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Woman’s hearing aids no longer working well and she is straining to hear.

If you have hearing aids, you should be able to hear, right? When they aren’t working right, it can be thoroughly frustrating, it’s a total “You had ONE job” situation. Here’s the good news, with regular maintenance, your hearing aids should be up to the job.

Go through this list before you do anything rash. It might be time to come in and talk with us if you find it isn’t one of these ordinary problems. Your hearing might have changed, for example, or you might need a hearing aid recalibration.

Potential Pitfall: Low Batteries

Hearing aid batteries, while improving in quality, still require recharging and replacing occasionally. That means that it’s essential to maintain your hearing aids’ batteries. The first thing you should do if your hearing aid starts to falter or cut in and out is check the battery.

The fix: Keep ‘em Fresh

Investing in a battery tester, particularly if you like to stock up, is a practical idea. Even if you keep batteries sealed until it’s time to use them, always a smart plan, they have a limited shelf life, and so the last batteries in that huge pack you purchased months ago most likely won’t last as long as the first few did. Another trick: When you open new batteries, wait 5 minutes before installing them. This gives the zinc time to become active, and can possibly help the batteries last longer.

Potential Pitfall: Grease, Grime, And Other Gross Stuff

No matter how clean you keep your ears, and if you have a hard time hearing, you’re much more likely than the average person to stay on top of earwax, your hearing aids will accumulate dirt and debris. If you can hear but sounds seem distorted or slightly off, dirt might be the cause.

The fix: Clean ‘em Out—And Keep Them Clean!

There are plenty of products available specifically for cleaning hearing aids, but you can DIY it with items you already have around the house. You can use a microfiber cloth, like the kind you use to clean your computer screen or cellphone, to wipe your hearing aid down after taking it apart.

Simple hygiene practices will go a long way to keeping your hearing aids clean. Whenever you do something that involves liquid or moisture, like cleaning your face or styling your hair, take your hearing aids out and make sure your hands aren’t wet when handling them.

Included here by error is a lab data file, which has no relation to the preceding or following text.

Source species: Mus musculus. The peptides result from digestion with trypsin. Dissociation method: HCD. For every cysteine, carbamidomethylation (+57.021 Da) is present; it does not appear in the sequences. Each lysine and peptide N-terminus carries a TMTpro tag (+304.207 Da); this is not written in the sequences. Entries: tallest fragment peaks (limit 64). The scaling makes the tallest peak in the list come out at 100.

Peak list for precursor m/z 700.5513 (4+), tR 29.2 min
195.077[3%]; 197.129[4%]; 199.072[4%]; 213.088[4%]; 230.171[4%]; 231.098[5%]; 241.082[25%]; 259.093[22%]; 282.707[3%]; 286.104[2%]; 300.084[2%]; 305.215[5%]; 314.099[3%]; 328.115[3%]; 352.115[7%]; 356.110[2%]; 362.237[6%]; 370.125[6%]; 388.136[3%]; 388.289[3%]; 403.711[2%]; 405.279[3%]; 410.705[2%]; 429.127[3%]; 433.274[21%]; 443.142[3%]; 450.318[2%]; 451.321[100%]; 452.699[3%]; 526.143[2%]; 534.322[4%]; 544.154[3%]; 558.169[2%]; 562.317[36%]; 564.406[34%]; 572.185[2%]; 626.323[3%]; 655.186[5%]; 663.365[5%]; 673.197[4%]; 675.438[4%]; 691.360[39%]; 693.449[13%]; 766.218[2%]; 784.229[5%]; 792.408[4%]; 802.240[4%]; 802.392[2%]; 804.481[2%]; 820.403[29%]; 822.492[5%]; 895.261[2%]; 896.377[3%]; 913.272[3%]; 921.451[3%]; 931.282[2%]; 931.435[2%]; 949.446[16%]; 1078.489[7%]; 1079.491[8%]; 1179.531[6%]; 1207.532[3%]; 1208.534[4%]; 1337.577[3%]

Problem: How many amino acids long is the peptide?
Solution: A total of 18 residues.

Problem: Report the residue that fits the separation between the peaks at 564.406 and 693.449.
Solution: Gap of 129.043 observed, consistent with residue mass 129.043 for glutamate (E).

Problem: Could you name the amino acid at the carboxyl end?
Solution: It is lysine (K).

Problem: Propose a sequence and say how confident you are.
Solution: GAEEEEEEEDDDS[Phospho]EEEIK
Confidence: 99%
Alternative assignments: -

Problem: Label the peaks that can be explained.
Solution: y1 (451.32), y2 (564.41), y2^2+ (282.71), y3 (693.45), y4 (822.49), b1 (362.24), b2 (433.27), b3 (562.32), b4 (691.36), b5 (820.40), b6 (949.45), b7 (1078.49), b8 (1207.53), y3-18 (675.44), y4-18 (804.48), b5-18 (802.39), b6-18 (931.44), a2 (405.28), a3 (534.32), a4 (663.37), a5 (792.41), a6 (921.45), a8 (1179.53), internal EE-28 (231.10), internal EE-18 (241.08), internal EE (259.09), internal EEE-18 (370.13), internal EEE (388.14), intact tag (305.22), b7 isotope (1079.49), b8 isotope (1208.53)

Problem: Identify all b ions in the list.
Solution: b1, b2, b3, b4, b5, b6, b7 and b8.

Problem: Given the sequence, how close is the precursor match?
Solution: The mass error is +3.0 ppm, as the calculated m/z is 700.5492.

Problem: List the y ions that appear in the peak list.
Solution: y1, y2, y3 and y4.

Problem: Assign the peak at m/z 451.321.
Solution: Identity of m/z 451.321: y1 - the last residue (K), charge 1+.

Potential Pitfall: Trapped Moisture

Even a small amount of moisture can really damage your hearing aid (you won’t need to be submerged, even sweating can be a problem). The vent in the hearing aid and the battery can even be impacted by humidity in the air. Depending on how much moisture’s gotten in, you might experience issues from sound distortion to static, to crackling. They may even seem to stop working.

The fix: Keep Them Dry

Make sure that when you store your hearing aids, you open the battery door; and if you’re taking them out for longer than overnight, take out the batteries entirely. Any captured moisture will be able to evaporate and air will be able to circulate with almost no effort on your part.

A cool, dry place is the best spot to keep your hearing aids. Don’t store them in the bathroom or kitchen. Even though the latter is convenient, the steam from a hot shower is exactly what you don’t want. You will most likely want to purchase a hearing aid storage box if you live in an overly humid environment. Pricier models plug in, but less costly models use desiccants or gels (yes, like those “throw away do not eat” packets you find in the box when you purchase a pair of shoes) to take in moisture.

If you’ve tried all of these and none of them are helping then it may be time for a consultation with us.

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The site information is for educational and informational purposes only and does not constitute medical advice. To receive personalized advice or treatment, schedule an appointment.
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